That alternative represents a huge loophole in the law, Michael Elkon, an attorney with Fisher Phillips in Atlanta, tells Nagele-Piazza. What sort of “consideration” counts as valid for the purposes of this law will likely be hashed out in court in the coming years, but Elkon notes that employers will expose themselves to a risk of litigation (before an unsympathetic judge) if they attempt to get around this provision by offering an employee a “consideration” that undercuts the law’s guidelines.
Riksdag (Parliament) Building, Stockholm / orxy / Shutterstock.com
Last week, Sweden’s parliament rejected a plan to impose a gender parity quota on corporate boards by fining listed companies where women make up less than 40 percent of directors, Agence France-Presse reported:
The leftwing government announced in September that it was drafting the legislation, but the centre-right opposition and a far-right party, which together hold a majority in parliament, told parliament’s law review committee on Thursday that they would not support the project. “The current gender distribution on the boards of listed companies is not satisfactory. However, the committee thinks a more even gender distribution should be encouraged through other means than legislation,” parliament summarised on its website. …
Women hold 47.5% of jobs in Sweden, and 32% of board positions in listed companies – higher than the 23% average in the European Union, but below the European commission’s goal of 40% by 2020 for major European companies. The Swedish government had hoped that by 2019 it would have introduced annual fines of between 250,000 and 5m kronor (between £23,000 and £460,000), depending on a company’s market capitalisation.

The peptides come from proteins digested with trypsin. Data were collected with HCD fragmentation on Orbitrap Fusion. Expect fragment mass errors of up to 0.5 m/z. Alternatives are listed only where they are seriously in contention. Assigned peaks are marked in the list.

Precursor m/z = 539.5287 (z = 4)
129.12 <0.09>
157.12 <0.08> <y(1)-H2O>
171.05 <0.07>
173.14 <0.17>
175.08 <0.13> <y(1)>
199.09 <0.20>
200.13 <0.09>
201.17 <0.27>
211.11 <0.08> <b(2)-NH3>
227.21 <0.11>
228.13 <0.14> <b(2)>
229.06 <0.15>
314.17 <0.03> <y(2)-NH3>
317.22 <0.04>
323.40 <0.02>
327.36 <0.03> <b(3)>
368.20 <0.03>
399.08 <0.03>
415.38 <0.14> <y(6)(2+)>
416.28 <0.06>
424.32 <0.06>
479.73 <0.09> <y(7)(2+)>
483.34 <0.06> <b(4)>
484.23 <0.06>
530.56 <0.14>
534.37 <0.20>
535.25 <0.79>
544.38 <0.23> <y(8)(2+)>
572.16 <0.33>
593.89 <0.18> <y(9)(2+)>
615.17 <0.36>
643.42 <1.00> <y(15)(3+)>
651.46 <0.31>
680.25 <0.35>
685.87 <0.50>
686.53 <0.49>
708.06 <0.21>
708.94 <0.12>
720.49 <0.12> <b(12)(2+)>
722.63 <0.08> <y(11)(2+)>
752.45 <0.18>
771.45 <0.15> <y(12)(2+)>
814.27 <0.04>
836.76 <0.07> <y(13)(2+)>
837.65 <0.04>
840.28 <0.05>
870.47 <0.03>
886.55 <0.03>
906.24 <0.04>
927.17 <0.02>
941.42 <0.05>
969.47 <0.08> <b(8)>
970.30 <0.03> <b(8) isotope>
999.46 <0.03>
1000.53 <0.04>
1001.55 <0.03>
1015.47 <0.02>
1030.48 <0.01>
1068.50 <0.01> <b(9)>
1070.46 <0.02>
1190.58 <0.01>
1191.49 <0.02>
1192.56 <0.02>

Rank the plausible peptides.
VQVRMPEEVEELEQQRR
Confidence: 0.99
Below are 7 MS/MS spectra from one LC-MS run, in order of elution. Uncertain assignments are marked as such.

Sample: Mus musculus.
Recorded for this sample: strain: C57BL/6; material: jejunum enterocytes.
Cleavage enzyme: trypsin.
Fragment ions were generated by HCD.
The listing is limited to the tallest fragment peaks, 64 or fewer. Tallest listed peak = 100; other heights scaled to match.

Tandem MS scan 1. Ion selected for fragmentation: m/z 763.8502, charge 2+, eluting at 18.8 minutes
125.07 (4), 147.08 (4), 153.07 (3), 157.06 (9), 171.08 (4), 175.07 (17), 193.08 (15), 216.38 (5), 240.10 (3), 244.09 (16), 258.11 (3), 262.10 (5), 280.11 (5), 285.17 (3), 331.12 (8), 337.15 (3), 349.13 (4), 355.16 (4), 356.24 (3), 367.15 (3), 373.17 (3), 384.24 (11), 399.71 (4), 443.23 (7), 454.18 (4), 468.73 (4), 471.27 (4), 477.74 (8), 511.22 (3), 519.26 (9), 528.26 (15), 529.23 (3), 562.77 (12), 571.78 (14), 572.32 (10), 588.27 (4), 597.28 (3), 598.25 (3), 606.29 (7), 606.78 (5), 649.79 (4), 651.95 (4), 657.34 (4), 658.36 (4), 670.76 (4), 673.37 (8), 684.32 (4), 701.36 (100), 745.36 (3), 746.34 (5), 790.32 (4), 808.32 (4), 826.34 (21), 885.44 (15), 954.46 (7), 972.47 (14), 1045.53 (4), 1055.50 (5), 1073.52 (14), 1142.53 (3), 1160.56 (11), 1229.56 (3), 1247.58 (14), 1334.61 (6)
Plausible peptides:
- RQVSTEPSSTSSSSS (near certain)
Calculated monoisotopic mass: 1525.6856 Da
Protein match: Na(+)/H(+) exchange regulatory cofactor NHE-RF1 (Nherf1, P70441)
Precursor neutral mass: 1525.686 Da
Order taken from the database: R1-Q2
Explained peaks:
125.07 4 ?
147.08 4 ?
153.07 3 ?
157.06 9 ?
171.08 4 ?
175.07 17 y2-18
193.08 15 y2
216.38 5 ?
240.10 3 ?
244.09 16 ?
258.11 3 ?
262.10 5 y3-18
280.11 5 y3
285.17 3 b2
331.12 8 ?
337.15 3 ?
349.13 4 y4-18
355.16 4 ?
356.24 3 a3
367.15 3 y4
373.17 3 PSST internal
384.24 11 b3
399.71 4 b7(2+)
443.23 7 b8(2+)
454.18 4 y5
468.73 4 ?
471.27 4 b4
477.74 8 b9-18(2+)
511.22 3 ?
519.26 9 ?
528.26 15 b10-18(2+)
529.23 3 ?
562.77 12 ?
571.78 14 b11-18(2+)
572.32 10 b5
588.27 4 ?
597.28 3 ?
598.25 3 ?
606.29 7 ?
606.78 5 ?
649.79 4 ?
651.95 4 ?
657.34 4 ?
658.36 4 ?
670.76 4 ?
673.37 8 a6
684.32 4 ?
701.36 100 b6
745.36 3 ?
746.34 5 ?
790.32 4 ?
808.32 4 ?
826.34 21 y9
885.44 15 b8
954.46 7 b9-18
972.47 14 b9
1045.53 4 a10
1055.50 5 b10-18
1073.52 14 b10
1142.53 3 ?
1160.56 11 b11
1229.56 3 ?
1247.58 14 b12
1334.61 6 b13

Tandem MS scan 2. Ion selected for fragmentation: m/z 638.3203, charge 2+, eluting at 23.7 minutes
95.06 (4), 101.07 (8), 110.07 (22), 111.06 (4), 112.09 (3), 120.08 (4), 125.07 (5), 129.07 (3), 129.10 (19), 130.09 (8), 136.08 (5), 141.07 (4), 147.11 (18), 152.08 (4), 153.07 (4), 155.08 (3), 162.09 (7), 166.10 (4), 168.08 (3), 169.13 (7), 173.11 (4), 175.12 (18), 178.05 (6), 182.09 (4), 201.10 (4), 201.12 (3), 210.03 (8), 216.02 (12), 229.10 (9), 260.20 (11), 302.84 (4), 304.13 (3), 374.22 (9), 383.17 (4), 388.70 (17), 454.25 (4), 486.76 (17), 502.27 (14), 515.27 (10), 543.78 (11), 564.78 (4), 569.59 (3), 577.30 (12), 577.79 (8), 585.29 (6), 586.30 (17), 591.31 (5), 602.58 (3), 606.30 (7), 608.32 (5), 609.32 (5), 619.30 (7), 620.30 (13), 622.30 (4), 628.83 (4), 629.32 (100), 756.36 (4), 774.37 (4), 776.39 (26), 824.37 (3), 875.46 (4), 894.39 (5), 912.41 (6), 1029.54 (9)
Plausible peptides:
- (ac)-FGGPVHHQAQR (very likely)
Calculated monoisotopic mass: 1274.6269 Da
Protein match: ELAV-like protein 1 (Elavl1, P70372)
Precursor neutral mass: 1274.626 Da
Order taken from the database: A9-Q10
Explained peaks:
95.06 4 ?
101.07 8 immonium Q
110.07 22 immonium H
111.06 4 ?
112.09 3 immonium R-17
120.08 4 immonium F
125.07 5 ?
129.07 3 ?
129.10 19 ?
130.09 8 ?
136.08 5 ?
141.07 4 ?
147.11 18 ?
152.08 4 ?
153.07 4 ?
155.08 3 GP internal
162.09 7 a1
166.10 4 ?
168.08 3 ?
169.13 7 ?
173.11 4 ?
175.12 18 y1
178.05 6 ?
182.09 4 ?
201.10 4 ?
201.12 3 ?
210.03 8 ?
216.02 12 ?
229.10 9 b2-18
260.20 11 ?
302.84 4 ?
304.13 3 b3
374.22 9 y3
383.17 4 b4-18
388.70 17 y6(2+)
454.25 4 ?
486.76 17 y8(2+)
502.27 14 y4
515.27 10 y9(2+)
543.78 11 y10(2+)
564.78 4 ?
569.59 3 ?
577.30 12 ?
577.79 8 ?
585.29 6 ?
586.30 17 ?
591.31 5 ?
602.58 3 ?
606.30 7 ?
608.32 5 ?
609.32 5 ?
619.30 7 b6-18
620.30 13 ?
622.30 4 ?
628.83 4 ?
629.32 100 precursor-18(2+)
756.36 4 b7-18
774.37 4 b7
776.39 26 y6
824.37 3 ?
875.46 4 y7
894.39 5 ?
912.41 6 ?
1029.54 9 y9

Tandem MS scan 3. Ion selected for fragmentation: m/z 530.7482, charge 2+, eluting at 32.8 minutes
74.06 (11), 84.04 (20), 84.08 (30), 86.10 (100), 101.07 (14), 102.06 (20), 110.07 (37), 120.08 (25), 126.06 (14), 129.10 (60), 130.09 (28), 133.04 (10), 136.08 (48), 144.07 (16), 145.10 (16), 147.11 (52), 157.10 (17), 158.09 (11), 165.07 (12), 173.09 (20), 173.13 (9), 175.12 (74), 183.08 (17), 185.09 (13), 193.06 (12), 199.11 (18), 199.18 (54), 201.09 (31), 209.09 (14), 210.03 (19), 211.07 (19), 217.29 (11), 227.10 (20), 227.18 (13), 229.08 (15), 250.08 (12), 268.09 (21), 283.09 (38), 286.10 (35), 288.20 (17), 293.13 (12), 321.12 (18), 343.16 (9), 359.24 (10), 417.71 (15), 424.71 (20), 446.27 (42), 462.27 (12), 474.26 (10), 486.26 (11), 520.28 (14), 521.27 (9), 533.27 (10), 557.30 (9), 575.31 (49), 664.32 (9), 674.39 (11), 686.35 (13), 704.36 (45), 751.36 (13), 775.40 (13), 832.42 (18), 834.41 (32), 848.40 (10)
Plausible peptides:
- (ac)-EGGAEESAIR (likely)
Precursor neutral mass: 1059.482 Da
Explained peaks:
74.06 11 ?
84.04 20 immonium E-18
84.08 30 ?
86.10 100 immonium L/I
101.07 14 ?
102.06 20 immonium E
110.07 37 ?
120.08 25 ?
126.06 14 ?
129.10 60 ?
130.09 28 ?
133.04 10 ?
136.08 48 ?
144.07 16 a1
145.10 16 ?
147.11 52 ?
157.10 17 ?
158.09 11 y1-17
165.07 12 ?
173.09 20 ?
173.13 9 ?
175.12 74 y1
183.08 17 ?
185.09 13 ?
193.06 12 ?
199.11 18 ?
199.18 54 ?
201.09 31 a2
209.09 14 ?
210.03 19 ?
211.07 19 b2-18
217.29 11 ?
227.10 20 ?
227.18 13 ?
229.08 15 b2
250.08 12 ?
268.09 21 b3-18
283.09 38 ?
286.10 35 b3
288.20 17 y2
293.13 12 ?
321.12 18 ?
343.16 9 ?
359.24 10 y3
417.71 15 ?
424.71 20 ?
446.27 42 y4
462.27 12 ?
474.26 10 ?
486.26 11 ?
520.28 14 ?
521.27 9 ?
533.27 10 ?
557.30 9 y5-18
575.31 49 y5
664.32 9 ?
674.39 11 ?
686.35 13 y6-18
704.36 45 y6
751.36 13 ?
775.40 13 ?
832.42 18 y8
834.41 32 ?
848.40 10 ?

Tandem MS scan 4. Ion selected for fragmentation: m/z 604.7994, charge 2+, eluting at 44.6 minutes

The ET Intelligence Group, the business arm of the Economic Times, investigated the prevalence of women in corporate leadership at India’s leading companies and found an interesting, if not terribly surprising, correlation between women CEOs and women on boards of directors, Kiran Kabtta Somvanshi and Rica Bhattcharyya report:
Companies struggling to find a woman director should take heed. Those with female CEOs typically find it easier to comply with the regulatory requirement, which is aimed at redressing the gender imbalance and promoting diversity in the boardroom. Of the 17 companies with woman CEOs on the BSE 500, about two-thirds have women directors, according to ETIG data. These include companies such as Apollo Hospitals, Axis Bank, Jindal Saw and Biocon.
Against this, only 25% of BSE 500 companies with male CEOs have more than one woman on the board. In the case of Nifty 50 companies run by male CEOs, only 22% have more than one woman on the board. Companies such as UltraTech Cement and Cipla, which have male CEOs, are exceptions, having four and three women directors, respectively.
To close the gender gap in corporate boardrooms, several European countries have introduced gender quotas in recent years, mandating that companies reserve a certain percentage of board seats for women. Some members of the US Congress have considered trying to do the same. Although critics of quotas contend that they are too blunt an instrument and run the risk of saddling organizations with unqualified directors, even the critics admit that when it comes to improving gender parity, they’ve been remarkably successful. Oliver Staley has the story at Quartz:
That’s the view of Rajeev Vasudeva, the CEO of Egon Zehnder, one of Europe’s largest executive search firms. Vasuveda said he’s no fan of quotas, but concedes they’re having an impact. “I’m not a great supporter of quotas but in this case it’s making difference,” he said in an interview. “It has changed the conversation—it clearly has been put on the agenda of companies.”
Norway was the first to introduce quotas for women in 2003, requiring that public companies fill at least 40% of their board seats or risk dissolution. Iceland, Spain and France followed with 40% targets—although with less severe penalties—and other countries have lower thresholds. Last year, Germany became the largest economy to impose a quota, mandating 30% of supervisory board seats be filled by women.